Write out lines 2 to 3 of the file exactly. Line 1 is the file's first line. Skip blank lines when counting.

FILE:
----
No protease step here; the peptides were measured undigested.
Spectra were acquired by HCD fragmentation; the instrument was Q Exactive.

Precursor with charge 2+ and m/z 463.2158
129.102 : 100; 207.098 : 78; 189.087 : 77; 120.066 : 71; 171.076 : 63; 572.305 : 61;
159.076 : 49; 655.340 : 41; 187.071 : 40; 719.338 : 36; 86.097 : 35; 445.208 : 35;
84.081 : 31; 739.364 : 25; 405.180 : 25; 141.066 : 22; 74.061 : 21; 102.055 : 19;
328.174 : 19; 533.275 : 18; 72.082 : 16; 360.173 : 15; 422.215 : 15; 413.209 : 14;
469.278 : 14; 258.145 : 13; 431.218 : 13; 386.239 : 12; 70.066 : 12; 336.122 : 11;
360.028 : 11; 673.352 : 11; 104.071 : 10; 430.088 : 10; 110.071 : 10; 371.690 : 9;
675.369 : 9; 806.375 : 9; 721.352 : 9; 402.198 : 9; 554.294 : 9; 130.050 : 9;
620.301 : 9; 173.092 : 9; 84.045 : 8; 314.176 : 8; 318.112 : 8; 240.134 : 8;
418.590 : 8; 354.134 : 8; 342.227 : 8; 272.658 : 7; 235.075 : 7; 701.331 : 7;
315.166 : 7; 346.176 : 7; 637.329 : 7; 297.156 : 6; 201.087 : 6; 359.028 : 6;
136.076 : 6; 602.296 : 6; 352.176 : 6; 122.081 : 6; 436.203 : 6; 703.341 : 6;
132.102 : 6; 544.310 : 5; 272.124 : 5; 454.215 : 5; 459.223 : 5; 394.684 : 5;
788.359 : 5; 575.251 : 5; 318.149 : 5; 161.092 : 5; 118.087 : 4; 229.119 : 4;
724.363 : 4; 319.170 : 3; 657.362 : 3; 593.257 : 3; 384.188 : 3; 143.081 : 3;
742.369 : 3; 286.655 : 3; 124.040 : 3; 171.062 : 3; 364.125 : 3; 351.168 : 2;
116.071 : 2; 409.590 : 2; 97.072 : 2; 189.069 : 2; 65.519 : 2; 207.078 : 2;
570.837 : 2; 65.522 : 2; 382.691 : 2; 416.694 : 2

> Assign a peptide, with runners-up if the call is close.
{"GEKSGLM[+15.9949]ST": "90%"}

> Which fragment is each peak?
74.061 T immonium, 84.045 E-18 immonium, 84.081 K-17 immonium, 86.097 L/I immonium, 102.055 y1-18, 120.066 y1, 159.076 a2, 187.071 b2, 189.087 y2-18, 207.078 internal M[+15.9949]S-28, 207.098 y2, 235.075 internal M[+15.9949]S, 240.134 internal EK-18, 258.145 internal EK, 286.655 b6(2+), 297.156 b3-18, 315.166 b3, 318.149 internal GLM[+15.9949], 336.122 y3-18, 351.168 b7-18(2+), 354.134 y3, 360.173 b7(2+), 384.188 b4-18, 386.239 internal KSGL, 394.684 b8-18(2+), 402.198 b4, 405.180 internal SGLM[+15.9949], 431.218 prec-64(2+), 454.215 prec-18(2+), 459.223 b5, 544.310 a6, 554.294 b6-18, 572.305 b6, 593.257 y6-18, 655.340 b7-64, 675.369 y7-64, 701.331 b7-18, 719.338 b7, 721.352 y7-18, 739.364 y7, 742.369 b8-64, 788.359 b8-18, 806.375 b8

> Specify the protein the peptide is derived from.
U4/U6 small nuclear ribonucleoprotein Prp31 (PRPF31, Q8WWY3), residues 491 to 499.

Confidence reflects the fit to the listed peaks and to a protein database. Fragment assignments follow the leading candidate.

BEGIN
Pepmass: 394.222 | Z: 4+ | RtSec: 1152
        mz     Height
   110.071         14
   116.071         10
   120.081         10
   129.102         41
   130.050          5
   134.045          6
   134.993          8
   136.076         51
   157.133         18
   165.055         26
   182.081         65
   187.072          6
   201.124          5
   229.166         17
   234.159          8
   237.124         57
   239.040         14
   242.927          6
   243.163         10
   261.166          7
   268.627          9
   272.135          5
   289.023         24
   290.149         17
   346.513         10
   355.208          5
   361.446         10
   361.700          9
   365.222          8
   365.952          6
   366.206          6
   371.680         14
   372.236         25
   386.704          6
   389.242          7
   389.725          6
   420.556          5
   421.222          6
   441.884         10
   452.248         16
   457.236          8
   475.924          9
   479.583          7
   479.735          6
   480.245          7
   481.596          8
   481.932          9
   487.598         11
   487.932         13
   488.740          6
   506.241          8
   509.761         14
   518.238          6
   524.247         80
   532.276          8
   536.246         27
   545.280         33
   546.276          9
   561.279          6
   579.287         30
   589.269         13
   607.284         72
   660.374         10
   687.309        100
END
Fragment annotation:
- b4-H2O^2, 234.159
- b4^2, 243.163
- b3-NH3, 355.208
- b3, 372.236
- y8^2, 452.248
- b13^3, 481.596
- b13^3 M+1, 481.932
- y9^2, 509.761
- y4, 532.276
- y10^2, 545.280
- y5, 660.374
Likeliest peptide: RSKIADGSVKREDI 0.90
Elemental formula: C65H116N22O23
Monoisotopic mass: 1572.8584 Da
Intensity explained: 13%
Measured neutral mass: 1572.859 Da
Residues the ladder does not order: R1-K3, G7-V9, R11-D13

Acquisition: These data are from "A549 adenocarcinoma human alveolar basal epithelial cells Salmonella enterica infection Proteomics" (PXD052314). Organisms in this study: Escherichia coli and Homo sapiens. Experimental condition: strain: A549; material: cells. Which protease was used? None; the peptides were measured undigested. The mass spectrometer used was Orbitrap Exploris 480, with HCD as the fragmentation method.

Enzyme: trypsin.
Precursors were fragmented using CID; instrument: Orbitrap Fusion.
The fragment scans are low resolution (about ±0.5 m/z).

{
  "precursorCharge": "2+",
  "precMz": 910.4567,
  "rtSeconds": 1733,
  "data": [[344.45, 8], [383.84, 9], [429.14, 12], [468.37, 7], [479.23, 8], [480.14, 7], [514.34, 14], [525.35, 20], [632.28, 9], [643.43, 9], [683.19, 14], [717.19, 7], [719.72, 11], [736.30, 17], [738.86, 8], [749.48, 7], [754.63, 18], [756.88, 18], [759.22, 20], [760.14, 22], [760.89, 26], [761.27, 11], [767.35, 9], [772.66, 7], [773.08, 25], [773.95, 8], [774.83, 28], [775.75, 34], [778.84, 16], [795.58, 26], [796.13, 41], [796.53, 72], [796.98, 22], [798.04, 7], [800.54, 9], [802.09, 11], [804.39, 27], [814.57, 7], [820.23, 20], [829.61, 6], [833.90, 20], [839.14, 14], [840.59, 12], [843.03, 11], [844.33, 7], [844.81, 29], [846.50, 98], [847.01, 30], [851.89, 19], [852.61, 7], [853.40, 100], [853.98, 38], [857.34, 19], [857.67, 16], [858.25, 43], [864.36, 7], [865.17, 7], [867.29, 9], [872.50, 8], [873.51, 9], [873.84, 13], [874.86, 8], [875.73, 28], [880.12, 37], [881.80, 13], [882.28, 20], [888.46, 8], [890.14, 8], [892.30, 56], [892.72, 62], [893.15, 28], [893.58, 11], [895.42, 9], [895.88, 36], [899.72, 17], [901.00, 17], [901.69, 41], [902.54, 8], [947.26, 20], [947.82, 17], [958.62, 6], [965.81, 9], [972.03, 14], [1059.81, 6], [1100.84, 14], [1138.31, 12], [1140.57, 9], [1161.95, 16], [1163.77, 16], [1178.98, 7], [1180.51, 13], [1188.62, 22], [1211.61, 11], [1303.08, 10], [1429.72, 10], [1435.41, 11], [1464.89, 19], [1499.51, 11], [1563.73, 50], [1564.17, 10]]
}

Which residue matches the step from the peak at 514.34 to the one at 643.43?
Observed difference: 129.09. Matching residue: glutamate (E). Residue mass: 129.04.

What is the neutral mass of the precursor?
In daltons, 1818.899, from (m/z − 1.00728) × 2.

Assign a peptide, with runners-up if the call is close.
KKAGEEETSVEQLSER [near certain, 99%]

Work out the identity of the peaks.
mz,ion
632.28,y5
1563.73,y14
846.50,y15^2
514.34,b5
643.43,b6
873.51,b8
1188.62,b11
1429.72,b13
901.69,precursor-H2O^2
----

Spectra were acquired by HCD fragmentation; the instrument was Q Exactive.

Precursor with charge 2+ and m/z 463.2158